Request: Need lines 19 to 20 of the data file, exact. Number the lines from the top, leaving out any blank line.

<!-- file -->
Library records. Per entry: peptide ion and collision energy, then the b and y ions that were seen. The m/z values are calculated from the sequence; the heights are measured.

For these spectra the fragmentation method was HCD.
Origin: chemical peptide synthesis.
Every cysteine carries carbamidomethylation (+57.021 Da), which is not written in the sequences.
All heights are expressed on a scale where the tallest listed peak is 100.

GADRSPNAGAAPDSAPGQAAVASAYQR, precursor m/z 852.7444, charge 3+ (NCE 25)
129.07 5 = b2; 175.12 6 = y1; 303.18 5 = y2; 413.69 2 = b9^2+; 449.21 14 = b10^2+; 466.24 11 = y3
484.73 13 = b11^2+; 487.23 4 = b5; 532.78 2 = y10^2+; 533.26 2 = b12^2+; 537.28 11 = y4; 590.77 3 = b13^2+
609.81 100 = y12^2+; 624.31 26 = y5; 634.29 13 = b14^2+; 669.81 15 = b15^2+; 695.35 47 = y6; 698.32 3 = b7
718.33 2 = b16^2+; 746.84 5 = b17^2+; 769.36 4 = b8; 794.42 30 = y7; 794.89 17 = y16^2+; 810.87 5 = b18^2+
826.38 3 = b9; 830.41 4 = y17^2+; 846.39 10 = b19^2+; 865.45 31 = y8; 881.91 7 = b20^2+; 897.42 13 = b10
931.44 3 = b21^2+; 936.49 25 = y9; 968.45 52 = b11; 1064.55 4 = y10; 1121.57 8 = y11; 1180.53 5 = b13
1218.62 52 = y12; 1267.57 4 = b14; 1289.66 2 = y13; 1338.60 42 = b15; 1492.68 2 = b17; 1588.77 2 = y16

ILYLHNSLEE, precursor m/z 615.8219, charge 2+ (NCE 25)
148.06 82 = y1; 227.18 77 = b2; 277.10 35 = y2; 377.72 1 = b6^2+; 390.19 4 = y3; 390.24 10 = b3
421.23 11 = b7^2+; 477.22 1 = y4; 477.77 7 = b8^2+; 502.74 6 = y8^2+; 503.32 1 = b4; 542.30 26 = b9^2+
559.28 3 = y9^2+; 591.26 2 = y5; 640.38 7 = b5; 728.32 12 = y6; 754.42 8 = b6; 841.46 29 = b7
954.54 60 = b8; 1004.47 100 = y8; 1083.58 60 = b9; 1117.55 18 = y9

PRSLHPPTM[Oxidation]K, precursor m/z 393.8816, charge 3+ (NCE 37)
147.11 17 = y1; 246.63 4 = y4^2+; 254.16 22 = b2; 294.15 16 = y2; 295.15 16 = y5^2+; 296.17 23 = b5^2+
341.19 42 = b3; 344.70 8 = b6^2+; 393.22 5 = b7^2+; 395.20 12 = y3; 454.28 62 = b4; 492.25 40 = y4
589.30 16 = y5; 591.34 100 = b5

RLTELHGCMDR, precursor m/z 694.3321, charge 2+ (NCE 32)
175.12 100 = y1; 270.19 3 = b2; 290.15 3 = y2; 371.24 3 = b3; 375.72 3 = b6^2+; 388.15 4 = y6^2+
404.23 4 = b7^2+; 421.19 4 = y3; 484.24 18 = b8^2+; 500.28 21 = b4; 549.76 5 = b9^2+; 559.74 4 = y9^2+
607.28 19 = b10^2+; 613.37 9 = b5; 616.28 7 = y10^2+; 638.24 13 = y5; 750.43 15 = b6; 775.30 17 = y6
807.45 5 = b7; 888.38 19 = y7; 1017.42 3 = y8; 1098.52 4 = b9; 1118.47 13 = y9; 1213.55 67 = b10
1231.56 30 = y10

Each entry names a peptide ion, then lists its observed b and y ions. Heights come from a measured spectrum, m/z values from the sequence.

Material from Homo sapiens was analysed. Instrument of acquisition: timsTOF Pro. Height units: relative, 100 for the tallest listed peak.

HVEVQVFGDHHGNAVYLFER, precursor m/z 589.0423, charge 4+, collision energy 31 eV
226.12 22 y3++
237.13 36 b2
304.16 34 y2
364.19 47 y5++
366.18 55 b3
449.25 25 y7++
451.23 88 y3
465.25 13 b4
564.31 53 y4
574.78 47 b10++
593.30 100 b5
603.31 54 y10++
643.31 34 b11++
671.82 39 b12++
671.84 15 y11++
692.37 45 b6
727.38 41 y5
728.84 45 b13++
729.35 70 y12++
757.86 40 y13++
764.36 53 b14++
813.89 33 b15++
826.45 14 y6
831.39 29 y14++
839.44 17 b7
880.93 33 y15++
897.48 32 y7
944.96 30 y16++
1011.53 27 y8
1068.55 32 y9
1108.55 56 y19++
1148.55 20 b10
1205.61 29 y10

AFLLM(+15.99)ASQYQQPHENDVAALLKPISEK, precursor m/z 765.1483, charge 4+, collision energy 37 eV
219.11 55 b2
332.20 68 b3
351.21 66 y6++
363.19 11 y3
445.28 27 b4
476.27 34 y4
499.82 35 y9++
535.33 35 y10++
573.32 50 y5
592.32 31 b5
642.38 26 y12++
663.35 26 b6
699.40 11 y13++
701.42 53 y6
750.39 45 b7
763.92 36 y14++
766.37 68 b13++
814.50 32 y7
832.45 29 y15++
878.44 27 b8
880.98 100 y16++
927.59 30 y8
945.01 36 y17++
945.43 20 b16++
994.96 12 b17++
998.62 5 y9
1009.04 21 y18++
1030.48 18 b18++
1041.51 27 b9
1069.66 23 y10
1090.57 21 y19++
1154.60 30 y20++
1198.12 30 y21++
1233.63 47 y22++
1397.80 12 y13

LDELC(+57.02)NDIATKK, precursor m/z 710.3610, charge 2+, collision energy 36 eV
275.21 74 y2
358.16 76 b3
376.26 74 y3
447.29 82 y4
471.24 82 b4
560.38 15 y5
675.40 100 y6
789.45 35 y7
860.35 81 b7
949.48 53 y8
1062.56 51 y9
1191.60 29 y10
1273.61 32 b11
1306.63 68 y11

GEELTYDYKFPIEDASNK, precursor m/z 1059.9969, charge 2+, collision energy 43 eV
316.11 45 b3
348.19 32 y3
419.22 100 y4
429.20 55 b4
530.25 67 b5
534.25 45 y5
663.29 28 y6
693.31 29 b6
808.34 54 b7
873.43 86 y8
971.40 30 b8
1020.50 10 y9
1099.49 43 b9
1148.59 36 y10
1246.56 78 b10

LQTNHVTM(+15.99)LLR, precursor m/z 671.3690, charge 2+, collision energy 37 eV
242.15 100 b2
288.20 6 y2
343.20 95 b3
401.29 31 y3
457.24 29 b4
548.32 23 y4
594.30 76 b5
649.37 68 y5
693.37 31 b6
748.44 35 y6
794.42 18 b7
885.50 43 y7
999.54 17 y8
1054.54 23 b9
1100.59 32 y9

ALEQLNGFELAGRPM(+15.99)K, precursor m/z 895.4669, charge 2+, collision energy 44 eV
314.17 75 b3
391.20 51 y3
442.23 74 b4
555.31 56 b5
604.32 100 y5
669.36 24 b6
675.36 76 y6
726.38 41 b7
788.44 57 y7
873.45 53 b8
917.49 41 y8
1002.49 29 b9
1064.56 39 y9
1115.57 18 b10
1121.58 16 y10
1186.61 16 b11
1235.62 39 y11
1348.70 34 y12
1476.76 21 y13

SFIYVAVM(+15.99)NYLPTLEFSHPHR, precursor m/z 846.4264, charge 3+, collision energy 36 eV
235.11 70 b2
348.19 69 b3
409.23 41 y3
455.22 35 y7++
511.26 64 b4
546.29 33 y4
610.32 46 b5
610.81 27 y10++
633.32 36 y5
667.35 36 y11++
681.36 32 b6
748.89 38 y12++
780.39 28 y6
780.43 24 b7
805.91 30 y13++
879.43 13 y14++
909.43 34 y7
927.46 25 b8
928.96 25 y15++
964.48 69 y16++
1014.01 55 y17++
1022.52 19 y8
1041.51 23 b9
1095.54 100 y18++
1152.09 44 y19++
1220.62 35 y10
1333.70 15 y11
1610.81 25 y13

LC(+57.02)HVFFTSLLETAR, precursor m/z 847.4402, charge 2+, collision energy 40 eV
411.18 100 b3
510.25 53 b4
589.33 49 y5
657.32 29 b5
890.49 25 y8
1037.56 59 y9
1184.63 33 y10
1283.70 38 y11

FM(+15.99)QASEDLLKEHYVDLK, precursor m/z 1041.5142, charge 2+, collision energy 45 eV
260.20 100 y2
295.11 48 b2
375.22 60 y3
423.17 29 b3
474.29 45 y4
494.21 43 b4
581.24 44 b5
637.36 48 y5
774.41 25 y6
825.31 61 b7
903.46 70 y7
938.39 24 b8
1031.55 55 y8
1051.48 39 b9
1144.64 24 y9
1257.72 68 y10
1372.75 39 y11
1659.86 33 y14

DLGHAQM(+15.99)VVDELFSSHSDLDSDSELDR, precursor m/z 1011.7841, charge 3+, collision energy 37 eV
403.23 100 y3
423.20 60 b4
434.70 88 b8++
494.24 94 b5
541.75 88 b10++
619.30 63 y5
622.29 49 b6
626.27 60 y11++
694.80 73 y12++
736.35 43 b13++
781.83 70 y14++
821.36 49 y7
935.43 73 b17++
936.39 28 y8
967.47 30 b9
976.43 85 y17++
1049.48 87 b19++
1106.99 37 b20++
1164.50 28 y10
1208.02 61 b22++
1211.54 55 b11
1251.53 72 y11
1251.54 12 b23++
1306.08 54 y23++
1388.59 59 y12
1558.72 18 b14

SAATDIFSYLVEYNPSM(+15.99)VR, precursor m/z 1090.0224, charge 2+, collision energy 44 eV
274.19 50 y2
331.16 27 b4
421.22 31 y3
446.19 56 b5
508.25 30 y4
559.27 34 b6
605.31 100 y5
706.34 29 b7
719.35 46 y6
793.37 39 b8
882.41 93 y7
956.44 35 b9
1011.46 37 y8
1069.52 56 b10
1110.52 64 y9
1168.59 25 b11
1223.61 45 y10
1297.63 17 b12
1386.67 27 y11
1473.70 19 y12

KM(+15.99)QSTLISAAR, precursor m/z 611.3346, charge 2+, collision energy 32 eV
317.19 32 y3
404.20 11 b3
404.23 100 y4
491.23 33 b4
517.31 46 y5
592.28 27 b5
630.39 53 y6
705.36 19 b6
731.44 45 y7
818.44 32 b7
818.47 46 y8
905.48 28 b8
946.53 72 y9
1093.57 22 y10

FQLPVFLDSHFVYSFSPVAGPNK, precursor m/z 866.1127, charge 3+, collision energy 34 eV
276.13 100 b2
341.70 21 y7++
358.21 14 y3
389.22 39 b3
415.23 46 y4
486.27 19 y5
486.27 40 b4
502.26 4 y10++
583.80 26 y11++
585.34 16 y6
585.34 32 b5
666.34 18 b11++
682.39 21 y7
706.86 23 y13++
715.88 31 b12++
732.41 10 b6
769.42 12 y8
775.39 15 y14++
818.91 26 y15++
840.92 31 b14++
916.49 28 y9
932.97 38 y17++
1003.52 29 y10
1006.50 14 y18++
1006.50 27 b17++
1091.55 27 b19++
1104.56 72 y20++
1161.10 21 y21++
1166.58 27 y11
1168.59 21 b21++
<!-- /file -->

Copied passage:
PRSLHPPTM[Oxidation]K, precursor m/z 393.8816, charge 3+ (NCE 37)
147.11 17 = y1; 246.63 4 = y4^2+; 254.16 22 = b2; 294.15 16 = y2; 295.15 16 = y5^2+; 296.17 23 = b5^2+